Church Planting Lessons from Canada

Many thanks today to Mike Seaman, a Southeastern graduate who is a church planter in Canada. We’re happy to demonstrate how NAMB, the IMB, and SEBTS are partnering together to plant churches among the darkest places in the world. We hope that you enjoy this post and insights from Mike and check out what the Lord is doing through Trinity Life in Toronto.

I just want to say up front that in responding to Sarah Bessey’s blogpost, What church planters can learn from Target’s failure in Canada, and I do so with a heavy heart. Target, you will be missed; our children will grow up only hearing tales and legends of your wonderful shopping experience and efficient checkout lines. You’ve left the taste of French Vanilla Almond Crunch cereal in our mouths and it will not be easily forgotten.

But I know there’s hope….maybe not in Target’s return, but in the Kingdom that we’re ushering in through church planting in Canada’s largest and most influential city—Toronto.

Here’s the good news: We’re in a church planting boom in Canada!

The bad news: Some of what Bessey has noted still plagues church planters.

Here’s 2 things you need to know before you read any further:

1. Bessey is a Canadian with some clearly-stated biases based on her “experience” that’s left her “a bit wary now of outsiders coming into Canada as self-appointed missionaries….”

2. I’m an American church planter in Canada who God has saw fit to bless in our ministry in large part because, the Spirit hasn’t led us into the same mistakes that Bessey points out Target made.

So overall, I agree with Bessey’s points generally and historically. However, I think she may be missing the dynamic landscape that we’re currently experiencing through not only Americans planting churches in Canada, but also, Australians, Filipinos, Chinese, British, Nicaraguans, Sri Lankans, South Africans, Koreans, Brazilians, and Canadians themselves—all friends of mine planting multi-ethnic, Kingdom-centered, multiplication-minded churches in Canada.

Also, what’s important to recognize is that this isn’t a specifically American-Canadian thing, but a larger cross-cultural issue. Have Americans messed up in Canada? Yes. Is this because of how Americans view Canadians? Perhaps. Is this because of an inability to properly engage cross-culturally? Of course.  Can Americans succeed in planting churches in Canada? Most definitely. Here’s some thoughts going off of Bessey’s 5 points that will help:

1. Target tried to open American stores in Canada.

Bessey is right on here. Americans don’t just do this in Canada though. This may seem like a massive oversight in sub-Saharan Africa and not a big deal in Canada, but that’s the essence of the blunder. Americans, you need to recognize that Canada is not only a different country, but it’s not as much like America as you think and Canadians are not Americans.

2. Target was out of stock of the essentials.

I’m actually not sure how different this point is from Bessey’s previous one, except to hammer the point home to Americans to stop looking at Canada as the 51st state. But, contextually speaking, we need to learn from the religious, cultural, and social history of our church planting cities in order to effectively contextualize the ministry of the gospel.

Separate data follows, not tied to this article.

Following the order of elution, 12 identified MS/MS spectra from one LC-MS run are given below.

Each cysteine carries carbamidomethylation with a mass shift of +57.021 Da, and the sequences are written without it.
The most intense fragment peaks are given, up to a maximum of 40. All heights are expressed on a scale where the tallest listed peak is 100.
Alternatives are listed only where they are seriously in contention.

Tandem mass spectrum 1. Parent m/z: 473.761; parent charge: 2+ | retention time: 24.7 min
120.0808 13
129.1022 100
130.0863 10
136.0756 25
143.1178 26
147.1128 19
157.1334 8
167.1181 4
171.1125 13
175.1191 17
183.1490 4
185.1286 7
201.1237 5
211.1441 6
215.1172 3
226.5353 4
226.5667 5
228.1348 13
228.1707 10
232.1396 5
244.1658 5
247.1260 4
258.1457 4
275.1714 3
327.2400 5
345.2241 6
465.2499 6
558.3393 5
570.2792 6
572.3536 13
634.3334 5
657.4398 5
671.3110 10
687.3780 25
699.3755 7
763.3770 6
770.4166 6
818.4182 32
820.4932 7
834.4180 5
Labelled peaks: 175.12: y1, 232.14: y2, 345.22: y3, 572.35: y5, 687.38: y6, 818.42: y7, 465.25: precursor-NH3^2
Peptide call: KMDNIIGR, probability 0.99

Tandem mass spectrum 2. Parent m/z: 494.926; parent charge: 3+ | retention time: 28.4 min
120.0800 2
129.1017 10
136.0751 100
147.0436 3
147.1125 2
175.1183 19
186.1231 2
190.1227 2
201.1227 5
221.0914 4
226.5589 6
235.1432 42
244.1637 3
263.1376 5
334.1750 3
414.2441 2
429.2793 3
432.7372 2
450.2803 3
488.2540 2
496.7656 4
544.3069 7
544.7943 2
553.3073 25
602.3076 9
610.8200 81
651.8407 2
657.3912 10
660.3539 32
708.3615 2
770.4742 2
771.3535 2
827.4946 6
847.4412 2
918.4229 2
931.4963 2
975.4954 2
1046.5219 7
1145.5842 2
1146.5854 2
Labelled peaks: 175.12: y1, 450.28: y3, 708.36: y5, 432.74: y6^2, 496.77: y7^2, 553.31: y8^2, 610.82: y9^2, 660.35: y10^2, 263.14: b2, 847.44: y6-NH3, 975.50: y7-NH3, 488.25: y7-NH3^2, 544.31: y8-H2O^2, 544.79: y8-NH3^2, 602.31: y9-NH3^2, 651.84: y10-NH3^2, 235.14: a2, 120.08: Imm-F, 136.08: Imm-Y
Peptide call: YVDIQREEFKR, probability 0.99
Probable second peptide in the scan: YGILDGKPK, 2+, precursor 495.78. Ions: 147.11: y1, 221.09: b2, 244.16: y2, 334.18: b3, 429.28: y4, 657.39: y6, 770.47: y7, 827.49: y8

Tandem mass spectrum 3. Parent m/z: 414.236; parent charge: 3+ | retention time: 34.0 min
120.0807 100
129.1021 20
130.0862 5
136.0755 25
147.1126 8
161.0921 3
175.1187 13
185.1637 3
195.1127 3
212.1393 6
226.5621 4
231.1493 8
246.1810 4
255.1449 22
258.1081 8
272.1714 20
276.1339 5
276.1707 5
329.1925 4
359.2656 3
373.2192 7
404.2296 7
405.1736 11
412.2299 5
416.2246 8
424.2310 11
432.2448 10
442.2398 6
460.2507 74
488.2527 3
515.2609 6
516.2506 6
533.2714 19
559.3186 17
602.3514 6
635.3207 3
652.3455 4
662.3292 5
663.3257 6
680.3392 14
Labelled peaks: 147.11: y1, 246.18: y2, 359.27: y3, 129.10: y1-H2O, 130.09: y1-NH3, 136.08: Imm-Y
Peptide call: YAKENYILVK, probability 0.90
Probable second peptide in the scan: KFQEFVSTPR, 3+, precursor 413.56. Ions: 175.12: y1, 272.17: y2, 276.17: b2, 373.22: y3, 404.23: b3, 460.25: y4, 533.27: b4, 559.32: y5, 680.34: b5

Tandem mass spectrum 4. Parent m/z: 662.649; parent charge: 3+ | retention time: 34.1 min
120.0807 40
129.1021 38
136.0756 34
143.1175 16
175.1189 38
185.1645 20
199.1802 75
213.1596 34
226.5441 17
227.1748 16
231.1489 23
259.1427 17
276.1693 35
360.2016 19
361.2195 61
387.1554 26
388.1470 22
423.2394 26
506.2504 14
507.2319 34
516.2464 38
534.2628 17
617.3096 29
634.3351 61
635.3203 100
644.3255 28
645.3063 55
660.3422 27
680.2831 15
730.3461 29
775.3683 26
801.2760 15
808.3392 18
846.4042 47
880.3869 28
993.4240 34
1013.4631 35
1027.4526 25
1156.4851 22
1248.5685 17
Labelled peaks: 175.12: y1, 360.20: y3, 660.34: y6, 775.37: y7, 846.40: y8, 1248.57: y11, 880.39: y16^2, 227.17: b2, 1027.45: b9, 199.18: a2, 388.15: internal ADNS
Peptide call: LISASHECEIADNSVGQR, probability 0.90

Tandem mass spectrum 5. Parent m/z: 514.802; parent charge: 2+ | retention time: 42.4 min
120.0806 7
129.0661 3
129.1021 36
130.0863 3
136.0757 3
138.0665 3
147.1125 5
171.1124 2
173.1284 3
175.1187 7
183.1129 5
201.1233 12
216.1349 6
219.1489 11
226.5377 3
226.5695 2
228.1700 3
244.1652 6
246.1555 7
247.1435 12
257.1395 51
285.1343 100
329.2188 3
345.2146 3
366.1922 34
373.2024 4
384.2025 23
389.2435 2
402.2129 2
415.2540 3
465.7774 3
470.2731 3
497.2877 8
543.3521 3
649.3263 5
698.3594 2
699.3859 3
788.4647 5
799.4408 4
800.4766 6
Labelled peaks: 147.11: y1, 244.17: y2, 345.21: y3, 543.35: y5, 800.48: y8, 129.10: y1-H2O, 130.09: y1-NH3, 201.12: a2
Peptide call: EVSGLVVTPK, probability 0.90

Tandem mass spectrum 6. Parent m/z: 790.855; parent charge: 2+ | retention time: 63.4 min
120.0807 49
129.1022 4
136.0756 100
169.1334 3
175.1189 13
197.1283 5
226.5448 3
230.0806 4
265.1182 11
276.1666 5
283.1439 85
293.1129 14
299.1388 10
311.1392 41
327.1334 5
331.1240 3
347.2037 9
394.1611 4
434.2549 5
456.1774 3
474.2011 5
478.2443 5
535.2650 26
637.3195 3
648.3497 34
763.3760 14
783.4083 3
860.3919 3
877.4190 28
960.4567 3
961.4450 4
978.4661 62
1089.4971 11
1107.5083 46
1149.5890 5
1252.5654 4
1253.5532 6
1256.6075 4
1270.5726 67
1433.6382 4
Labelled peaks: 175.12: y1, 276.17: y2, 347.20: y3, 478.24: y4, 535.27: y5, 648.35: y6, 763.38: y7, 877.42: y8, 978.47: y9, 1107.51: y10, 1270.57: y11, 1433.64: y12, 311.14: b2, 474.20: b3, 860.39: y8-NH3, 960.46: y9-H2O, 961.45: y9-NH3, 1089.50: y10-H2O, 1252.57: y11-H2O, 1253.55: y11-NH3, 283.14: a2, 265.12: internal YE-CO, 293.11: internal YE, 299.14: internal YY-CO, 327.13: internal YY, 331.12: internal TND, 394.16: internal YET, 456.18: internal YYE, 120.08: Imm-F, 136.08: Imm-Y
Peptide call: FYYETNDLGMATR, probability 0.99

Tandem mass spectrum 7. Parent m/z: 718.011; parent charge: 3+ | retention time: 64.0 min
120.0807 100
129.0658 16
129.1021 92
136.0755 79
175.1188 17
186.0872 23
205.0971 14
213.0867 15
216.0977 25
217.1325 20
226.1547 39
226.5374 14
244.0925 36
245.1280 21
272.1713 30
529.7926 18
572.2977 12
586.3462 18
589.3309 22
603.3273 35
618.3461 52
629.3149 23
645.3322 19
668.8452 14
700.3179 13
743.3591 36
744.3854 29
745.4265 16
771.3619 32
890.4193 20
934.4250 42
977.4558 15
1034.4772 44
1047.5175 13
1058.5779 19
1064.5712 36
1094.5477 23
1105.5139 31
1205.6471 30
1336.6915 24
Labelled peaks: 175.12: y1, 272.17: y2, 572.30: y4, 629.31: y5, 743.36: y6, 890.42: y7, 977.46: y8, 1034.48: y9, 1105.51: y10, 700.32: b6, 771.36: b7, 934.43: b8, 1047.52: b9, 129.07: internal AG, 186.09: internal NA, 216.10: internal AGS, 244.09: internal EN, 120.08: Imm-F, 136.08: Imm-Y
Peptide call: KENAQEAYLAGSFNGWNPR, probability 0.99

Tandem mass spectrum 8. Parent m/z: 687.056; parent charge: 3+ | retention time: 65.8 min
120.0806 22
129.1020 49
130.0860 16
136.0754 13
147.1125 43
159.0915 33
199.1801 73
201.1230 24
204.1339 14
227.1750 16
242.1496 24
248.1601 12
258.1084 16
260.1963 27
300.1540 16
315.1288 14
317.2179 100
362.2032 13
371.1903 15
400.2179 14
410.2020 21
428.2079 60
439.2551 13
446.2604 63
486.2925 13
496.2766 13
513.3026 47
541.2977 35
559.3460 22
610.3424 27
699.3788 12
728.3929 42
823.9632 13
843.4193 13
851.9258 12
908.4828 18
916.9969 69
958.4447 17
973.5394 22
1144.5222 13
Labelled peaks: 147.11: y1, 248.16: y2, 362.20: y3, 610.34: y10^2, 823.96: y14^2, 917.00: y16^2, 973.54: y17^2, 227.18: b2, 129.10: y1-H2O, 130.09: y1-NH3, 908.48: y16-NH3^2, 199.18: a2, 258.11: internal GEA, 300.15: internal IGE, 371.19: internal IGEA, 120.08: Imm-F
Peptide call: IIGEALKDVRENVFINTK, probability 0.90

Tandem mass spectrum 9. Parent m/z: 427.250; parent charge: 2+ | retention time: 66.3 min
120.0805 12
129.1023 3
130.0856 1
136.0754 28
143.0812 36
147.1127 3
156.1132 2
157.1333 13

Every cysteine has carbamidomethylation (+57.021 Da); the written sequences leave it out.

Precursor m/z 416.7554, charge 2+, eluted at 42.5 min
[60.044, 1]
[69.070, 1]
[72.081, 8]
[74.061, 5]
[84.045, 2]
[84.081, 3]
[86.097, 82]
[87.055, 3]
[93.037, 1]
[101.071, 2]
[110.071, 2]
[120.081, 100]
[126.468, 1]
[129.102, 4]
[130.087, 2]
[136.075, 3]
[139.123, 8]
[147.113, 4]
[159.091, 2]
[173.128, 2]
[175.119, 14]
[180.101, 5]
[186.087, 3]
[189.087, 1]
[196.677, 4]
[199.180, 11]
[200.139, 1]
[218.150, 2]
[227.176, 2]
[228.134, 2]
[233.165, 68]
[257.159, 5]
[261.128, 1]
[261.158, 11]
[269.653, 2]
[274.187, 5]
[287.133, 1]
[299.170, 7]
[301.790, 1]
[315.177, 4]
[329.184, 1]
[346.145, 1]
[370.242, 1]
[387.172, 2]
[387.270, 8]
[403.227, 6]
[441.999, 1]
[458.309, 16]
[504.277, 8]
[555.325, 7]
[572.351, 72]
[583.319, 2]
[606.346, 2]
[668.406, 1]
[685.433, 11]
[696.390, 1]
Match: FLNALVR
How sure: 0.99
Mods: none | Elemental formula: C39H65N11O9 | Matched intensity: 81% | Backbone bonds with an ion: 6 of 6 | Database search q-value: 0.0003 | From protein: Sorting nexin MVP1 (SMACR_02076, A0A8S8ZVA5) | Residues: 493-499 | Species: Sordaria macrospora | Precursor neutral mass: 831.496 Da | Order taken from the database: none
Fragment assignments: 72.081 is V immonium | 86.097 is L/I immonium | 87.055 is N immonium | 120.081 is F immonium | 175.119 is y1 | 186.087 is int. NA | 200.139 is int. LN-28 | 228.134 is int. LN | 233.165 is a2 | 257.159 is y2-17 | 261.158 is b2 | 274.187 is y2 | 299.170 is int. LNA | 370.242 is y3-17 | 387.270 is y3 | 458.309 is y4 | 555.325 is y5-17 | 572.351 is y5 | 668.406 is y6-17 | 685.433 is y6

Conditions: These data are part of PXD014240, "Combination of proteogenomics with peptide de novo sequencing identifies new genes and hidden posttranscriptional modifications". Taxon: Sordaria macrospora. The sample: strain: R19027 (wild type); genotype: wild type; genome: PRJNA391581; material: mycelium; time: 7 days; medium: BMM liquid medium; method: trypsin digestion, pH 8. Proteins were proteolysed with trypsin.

3. Target went too fast.

Wow. Bessey’s comments here need to be given some serious consideration as to how we view our ministries and how we accomplish God’s calling on our lives. Unfortunately, the emotions behind her comments are real and most people probably aren’t as forgiving as she is. One of the biggest obstacles in church planting as an American in Canada has been overcoming this oft-grounded perception. All I can say is, if the Spirit’s fruit of humility isn’t a daily presence in your life, you don’t belong in Canada, build your megachurch kingdom in the Bible belt. Actually, you probably don’t belong there either.

4. Target refused to allow people to lead in Canada.

Indigenous leadership. Somehow, we’ve overlooked this in Canada because on the surface they look so much like Americans. Putting aside our American and clothing ourselves with Christ has fueled our goal to raise up Canadians to take hold of their city and their country—our city and our country. Canadians need to see this as much as Americans—it’s not about being American or Canadian, it’s about being Christian.

5. Target didn’t connect to the communities where they set up shop.

Networking. Presence. This is Church Planting 101. Anybody church planting needs to recognize that they stand on the shoulders of those who came before them and they need to link arms with those who are in the trenches with them now. If you think you can church plant on your own or that God has given you a specific calling that isn’t a part of the plan He’s already been working out, then your fate will be the same as Target’s.

In my opinion, Bessey, in some ways, is speaking to the old guard. The old guard is still poking around, but there’s a new guard that isn’t comprised of the stereotypical American and lives in the light of the Kingdom, not our nationality or culture. It’s my hope that this Kingdom mentality will reign and that we’ll see a revival of Canadians coming to Christ here in Toronto and across our nation.

CGCS Administrator
Center for Great Commission Studies
The Great Commission Studies (CGCS) is the hub of Southeastern’s Great Commission efforts, helping develop students and faculty members who are Great Commission servants of their local churches. The CGCS serves the Southeastern community in four major areas: academics, research, mobilization, and convention relationships.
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